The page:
David W. Parsley

Okay, here is a little Halloween bump, along with some more "notes":


9. Did anybody notice the significance of a guide being present? The role of guide conducting the quester(s) on his/her/their journey is a recurrent theme in epic poetry from Gilgamesh to The Odyssey and The Aeneid (illustration below). More particularly it is a prominent theme in The Divine Comedy of Dante, where the epic poet of antiquity, Virgil, guides Dante through the horrors and perplexities of The Inferno, and on to the summit of human aspiration as described in The Purgatorio. The guide in this poem is firmly situated in the early portion of The Inferno, transl. House of the Dead.



10. Now likely to be the third canto in House of the Dead, this PG-13 poem/canto represents a distinct turn downward, signaling horrors ahead: "Descent approaching now." In the The Inferno, Dante and his guide, Virgil, mount the back of the "hunching" monster, Geryon, to accomplish their descent to the lower depths of the damned (illustration below); in the present piece, delegation and guide take a steam engine train.


11. Prior to this descent, Dante encounters Minos, the figure that determines the level of Hell to be assumed by damned souls. They confess their offenses before him. Upon completion of this disclosure, Minos indicates the level to which each soul must proceed by wrapping his coil about himself the number of times that would indicate the level's number. (See illustration.) For members of the animal kingdom, their levels of "punishment" are assigned by "inner coilings" of human beings. Some of their levels/afflictions are discussed by the lion named "Ghost."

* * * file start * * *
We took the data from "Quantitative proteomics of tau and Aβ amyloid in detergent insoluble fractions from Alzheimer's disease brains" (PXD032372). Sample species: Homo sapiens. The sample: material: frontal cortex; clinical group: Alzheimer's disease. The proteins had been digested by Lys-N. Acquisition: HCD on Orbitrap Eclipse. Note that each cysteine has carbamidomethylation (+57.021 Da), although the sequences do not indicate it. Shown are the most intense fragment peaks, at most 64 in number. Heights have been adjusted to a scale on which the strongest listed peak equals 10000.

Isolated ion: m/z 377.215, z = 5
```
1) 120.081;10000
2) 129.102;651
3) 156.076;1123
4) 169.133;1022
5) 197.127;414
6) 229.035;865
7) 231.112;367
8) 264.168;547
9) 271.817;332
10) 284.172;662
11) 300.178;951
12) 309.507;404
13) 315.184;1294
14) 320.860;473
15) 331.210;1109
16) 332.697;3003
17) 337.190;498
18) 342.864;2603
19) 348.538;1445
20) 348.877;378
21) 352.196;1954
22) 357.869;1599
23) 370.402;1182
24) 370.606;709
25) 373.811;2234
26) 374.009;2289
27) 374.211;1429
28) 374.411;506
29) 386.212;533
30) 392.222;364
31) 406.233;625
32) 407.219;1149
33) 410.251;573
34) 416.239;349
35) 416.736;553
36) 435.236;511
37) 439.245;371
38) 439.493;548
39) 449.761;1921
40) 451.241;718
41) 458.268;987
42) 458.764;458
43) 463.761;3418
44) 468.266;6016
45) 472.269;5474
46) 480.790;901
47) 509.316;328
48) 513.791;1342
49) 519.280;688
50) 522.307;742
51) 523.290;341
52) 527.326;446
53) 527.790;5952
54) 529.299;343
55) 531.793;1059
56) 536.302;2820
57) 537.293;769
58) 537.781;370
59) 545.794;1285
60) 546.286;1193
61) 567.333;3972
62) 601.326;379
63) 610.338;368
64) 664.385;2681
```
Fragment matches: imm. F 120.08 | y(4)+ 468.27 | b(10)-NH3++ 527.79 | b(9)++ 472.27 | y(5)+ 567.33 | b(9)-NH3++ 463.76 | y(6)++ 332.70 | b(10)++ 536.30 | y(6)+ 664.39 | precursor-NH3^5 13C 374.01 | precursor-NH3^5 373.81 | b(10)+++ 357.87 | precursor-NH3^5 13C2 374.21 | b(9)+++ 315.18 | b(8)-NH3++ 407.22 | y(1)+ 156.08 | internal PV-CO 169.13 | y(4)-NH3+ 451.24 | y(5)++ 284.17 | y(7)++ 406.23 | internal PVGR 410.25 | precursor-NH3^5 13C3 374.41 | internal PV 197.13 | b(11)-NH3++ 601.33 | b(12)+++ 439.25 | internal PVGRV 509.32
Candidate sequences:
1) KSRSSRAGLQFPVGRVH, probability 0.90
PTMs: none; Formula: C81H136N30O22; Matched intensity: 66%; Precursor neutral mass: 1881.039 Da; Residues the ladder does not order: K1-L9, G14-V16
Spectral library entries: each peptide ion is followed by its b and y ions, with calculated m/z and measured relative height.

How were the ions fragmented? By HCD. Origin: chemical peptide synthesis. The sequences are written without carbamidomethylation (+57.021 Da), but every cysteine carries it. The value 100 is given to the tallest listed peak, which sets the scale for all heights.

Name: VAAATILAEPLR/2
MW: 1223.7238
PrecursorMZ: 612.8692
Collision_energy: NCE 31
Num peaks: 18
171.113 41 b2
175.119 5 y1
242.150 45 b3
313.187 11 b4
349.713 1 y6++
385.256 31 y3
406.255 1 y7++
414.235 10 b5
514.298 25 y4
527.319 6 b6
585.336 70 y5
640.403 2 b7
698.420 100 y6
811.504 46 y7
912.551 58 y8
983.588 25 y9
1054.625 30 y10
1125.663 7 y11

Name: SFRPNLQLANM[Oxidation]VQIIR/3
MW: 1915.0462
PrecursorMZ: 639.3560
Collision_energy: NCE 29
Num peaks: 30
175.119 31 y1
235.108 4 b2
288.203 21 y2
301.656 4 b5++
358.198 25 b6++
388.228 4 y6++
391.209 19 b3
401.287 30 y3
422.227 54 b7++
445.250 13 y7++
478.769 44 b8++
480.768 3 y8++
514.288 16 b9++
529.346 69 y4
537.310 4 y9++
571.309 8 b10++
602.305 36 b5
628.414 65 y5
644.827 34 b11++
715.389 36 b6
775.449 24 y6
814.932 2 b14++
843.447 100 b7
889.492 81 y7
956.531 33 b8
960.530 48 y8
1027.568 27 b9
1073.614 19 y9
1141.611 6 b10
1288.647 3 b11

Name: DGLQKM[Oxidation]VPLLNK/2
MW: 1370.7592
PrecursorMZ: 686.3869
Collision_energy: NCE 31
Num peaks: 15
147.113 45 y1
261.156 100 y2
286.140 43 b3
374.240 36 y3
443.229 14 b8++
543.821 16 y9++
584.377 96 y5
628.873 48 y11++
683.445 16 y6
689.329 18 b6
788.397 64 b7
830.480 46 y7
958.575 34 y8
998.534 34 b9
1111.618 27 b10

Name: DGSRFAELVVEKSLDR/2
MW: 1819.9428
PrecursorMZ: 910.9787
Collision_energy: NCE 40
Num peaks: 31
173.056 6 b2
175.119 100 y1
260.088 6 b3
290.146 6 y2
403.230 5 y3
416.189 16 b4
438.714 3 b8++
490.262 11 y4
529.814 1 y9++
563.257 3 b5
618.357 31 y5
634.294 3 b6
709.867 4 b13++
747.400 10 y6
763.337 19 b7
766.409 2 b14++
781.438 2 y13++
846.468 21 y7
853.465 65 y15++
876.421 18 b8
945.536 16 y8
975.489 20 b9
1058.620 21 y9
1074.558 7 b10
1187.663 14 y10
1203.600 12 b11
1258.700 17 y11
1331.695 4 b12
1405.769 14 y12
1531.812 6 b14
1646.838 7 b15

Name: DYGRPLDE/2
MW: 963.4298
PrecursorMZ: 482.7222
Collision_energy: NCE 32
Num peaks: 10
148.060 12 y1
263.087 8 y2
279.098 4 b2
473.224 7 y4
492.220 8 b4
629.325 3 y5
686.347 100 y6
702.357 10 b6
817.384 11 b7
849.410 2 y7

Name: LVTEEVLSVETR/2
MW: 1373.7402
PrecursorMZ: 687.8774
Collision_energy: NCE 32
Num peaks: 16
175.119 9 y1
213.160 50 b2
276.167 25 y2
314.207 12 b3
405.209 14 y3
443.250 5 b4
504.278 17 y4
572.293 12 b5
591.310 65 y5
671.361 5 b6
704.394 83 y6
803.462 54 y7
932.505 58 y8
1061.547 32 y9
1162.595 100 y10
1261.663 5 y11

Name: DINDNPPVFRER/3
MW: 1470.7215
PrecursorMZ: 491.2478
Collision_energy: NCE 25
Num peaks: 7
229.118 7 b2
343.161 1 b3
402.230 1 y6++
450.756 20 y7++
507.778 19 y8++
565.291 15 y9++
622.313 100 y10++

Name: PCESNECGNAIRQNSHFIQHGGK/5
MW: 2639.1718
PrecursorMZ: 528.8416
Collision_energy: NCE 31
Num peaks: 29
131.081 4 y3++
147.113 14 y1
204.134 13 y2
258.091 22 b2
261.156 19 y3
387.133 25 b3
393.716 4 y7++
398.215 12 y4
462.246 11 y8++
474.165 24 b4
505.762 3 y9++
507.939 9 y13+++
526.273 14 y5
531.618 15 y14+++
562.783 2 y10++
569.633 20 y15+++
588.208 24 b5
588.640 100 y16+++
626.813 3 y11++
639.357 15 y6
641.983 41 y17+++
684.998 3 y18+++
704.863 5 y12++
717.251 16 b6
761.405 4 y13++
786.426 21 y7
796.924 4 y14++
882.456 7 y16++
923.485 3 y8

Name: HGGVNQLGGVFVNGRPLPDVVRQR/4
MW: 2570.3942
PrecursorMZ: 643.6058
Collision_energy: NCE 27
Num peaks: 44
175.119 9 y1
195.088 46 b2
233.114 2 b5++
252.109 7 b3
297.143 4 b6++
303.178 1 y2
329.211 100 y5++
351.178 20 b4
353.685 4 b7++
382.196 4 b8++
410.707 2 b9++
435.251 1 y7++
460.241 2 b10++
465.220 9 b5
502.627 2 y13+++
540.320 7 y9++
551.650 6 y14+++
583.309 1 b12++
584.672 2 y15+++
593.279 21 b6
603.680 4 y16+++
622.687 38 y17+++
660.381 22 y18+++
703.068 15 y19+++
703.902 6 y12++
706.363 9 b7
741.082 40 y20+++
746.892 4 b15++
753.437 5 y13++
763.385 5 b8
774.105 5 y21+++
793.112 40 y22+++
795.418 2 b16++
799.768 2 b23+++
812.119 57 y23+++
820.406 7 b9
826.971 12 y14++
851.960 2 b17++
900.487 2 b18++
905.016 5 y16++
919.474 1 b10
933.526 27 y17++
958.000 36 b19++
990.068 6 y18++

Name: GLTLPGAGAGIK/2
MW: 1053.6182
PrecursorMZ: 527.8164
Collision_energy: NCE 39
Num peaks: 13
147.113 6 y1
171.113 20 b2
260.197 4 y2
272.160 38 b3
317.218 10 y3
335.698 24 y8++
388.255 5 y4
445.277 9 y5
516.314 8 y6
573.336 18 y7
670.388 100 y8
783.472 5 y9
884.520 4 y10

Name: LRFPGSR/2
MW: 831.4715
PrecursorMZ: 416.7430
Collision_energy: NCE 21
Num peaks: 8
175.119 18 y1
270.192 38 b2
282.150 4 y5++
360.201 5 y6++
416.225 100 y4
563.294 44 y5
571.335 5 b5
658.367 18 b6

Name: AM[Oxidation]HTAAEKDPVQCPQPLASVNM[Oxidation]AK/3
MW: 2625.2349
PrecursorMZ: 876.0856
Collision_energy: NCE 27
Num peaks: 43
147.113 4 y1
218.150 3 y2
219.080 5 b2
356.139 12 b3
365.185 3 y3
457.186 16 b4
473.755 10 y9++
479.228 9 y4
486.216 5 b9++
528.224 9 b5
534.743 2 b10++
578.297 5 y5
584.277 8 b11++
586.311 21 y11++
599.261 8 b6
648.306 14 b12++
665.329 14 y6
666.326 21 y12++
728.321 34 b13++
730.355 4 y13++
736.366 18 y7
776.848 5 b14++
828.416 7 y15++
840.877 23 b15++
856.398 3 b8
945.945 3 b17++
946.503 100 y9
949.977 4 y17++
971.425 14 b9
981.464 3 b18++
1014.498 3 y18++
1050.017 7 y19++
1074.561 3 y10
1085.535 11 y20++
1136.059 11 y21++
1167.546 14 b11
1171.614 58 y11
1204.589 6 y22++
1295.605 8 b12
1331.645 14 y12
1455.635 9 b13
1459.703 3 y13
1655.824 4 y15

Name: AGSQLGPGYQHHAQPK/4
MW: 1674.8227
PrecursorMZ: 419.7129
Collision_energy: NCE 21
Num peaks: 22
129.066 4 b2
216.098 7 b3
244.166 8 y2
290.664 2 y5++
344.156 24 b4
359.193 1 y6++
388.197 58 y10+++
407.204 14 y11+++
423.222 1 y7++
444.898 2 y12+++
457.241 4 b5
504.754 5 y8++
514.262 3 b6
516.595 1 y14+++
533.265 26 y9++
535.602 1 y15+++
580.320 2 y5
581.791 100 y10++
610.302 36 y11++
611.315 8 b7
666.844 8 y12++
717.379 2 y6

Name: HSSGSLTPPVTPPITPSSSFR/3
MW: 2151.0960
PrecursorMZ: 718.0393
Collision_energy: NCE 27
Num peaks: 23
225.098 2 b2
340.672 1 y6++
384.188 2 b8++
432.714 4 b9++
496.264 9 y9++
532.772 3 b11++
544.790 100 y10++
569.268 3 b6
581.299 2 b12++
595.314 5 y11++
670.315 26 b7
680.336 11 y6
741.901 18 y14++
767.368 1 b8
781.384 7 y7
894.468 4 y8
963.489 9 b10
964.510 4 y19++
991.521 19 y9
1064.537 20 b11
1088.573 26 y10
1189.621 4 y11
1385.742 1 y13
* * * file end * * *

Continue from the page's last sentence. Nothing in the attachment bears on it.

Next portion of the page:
12. Finally, I want to glance off another play on words, "grafted", a term for people in positions of authority who extract undue profit (bribes, kickbacks, etc.) in the process of conducting business (usually public). For the purposes of this canto, I chose to loosely relate the illicit gain aspect of such grafting to the practice of slavery in general, and particularly here to the slave trade route that passed near Tsavo. It was a common practice to abandon prospective slaves who were too ill or injured to complete the trek, and Tsavo appears to have been one of the places favored for such disposal. It is supposed by some commentators that these weakened individuals fell prey to local lions, thereby engendering a race of man-eaters, the last of which plagued the bridge-building crew in 1898.